Texas Education Agency Texas Gateway – Interactive Mathematics Glossary

Texas Education Agency Texas Gateway – Resources Aligned to Grade 6 Mathematics TEKS

Texas Instruments – Graphing Calculator Tutorials

TAUGHT DIRECTLY TEKS

TEKS intended to be explicitly taught in this unit.

TEKS/SE Legend:

• Knowledge and Skills Statements (TEKS) identified by TEA are in italicized, bolded, black text.
• Student Expectations (TEKS) identified by TEA are in bolded, black text.
• Student Expectations (TEKS) are labeled Readiness as identified by TEA of the assessed curriculum.
• Student Expectations (TEKS) are labeled Supporting as identified by TEA of the assessed curriculum.
• Student Expectations (TEKS) are labeled Process standards as identified by TEA of the assessed curriculum.
• Portions of the Student Expectations (TEKS) that are not included in this unit but are taught in previous or future units are indicated by a strike-through.

Specificity Legend:

• Supporting information / clarifications (specificity) written by TEKS Resource System are in blue text.
• Unit-specific clarifications are in italicized, blue text.
• Information from Texas Education Agency (TEA), Texas College and Career Readiness Standards (TxCCRS), Texas Response to Curriculum Focal Points (TxRCFP) is labeled.
TEKS# SE# TEKS SPECIFICITY
6.1 Mathematical process standards. The student uses mathematical processes to acquire and demonstrate mathematical understanding. The student is expected to:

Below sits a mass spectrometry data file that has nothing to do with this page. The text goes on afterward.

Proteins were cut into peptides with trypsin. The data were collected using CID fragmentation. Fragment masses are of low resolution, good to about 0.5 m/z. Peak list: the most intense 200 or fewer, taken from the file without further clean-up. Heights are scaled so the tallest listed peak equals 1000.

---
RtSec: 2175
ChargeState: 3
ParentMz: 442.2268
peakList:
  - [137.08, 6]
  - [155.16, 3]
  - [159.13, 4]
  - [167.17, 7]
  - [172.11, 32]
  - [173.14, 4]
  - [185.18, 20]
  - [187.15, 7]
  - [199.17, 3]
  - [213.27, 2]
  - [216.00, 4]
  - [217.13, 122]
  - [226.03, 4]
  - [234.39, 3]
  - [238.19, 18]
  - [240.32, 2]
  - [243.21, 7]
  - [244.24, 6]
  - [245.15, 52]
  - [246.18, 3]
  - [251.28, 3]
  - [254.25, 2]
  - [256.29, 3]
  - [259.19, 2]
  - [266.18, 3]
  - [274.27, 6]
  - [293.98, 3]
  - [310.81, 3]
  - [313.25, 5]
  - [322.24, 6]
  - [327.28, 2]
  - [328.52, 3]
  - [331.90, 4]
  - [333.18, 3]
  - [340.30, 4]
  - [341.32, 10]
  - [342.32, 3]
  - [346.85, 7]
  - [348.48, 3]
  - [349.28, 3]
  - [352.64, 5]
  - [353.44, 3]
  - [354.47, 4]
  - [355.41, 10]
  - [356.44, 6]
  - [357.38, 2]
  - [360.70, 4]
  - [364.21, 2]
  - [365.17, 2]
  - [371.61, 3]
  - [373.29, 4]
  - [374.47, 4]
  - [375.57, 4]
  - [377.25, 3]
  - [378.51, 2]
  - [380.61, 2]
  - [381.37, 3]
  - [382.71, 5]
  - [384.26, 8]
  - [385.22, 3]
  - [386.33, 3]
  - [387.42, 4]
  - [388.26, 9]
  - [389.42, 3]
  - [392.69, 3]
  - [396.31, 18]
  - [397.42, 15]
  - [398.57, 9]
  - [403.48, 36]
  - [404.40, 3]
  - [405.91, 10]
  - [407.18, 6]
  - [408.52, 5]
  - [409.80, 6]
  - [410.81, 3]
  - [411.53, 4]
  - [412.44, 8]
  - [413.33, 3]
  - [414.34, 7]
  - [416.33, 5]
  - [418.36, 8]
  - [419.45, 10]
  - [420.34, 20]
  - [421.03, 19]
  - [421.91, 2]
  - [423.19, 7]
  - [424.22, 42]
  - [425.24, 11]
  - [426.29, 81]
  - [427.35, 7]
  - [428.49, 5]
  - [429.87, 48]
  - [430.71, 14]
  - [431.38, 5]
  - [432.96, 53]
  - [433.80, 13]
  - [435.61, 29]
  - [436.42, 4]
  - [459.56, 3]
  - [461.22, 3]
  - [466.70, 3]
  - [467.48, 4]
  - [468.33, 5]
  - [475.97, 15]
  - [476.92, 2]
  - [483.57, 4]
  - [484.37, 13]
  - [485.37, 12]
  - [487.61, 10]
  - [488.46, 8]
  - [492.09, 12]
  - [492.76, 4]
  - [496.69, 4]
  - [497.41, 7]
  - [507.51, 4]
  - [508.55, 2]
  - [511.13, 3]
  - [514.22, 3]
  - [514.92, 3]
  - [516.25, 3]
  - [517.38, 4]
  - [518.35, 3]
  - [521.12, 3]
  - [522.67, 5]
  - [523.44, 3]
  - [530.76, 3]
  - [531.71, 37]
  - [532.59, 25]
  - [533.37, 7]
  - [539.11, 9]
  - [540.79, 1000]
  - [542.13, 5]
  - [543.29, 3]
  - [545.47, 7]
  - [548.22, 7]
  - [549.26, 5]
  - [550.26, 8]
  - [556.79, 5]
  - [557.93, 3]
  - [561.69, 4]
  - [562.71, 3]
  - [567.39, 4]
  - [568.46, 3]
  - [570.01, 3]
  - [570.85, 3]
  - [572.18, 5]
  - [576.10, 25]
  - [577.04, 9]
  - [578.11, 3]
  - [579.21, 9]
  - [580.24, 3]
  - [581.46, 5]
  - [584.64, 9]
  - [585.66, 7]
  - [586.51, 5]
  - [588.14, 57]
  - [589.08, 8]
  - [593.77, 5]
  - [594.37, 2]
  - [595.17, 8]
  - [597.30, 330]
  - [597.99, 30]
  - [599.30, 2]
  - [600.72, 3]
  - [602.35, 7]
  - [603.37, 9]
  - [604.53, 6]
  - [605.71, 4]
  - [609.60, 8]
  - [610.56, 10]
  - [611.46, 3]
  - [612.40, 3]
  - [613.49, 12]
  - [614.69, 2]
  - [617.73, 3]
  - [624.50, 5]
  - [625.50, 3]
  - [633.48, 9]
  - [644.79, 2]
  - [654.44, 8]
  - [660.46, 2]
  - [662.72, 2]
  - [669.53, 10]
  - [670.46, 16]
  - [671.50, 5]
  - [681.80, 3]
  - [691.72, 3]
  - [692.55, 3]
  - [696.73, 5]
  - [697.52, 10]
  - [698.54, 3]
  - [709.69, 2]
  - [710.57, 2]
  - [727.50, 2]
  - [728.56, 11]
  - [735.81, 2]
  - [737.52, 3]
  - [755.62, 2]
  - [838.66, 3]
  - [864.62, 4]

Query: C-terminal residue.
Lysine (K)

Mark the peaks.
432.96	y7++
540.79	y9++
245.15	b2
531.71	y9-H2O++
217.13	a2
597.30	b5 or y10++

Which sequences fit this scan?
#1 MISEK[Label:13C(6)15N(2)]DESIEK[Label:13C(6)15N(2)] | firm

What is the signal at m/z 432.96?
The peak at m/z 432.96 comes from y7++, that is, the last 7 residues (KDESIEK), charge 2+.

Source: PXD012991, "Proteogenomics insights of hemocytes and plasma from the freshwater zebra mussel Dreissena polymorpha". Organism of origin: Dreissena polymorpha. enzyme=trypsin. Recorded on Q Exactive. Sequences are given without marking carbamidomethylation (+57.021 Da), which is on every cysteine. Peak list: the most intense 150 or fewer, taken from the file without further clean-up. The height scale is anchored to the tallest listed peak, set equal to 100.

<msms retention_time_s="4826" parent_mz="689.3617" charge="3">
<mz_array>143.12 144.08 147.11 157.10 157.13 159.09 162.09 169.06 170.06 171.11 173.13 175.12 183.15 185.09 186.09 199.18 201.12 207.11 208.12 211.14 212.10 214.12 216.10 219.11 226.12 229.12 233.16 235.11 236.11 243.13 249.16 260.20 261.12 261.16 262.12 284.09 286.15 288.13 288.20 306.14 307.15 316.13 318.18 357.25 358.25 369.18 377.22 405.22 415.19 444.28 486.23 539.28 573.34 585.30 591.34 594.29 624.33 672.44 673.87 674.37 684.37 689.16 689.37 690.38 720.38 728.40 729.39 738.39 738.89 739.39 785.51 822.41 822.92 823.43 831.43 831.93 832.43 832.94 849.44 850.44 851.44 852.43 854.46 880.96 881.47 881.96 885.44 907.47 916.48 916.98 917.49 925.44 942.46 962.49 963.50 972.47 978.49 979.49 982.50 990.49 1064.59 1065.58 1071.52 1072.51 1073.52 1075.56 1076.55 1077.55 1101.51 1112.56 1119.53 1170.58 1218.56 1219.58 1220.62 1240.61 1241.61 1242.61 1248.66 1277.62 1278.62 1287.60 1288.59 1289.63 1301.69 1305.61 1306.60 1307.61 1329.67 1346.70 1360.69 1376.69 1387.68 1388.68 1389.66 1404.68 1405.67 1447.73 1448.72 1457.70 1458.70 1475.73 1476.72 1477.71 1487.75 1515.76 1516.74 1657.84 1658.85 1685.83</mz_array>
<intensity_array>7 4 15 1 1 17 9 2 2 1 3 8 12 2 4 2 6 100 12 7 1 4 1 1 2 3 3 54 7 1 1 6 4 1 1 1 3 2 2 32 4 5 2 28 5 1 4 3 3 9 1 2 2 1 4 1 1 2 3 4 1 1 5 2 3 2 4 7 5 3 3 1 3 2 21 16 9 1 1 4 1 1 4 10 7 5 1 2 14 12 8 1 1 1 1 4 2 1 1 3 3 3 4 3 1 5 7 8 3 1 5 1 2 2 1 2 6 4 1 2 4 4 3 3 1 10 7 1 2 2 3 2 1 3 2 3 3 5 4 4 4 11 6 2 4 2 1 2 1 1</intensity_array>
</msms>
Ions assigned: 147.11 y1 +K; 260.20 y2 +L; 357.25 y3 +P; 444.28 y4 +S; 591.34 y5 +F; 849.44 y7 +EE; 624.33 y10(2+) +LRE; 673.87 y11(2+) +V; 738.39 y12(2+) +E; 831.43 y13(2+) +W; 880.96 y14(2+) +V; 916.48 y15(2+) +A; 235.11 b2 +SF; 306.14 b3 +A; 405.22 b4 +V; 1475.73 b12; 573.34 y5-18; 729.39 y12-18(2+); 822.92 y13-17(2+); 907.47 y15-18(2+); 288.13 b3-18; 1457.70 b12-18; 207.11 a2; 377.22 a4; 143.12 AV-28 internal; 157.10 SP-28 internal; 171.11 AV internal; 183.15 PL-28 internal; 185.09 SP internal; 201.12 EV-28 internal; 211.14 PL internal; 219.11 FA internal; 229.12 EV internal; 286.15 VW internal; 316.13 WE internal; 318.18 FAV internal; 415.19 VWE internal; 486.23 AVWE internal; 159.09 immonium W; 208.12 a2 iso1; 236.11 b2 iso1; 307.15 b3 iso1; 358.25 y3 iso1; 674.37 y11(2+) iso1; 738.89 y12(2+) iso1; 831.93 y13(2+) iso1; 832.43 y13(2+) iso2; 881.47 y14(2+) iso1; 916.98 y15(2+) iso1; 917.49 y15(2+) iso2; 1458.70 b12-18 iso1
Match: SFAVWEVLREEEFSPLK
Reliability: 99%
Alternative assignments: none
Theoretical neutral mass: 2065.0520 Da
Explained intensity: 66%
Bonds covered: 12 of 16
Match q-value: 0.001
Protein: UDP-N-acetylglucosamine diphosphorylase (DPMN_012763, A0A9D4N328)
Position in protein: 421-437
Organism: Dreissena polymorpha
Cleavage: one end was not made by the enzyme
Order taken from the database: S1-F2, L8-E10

6.1A Apply mathematics to problems arising in everyday life, society, and the workplace.
Process Standard

Apply

MATHEMATICS TO PROBLEMS ARISING IN EVERYDAY LIFE, SOCIETY, AND THE WORKPLACE

Including, but not limited to:

• Mathematical problem situations within and between disciplines
• Everyday life
• Society
• Workplace

Note(s):

• The mathematical process standards may be applied to all content standards as appropriate.
• TxRCFP:
• Using operations with integers and positive rational numbers to solve problems
• Understanding and applying ratios and rates and using equivalent ratios to represent proportional relationships
• Using expressions and equations to represent relationships in a variety of contexts
• Understanding data representation
• TxCCRS:
• VII.D. Problem Solving and Reasoning – Real-world problem solving
• VII.D.1. Interpret results of the mathematical problem in terms of the original real-world situation.
• IX.A. Connections – Connections among the strands of mathematics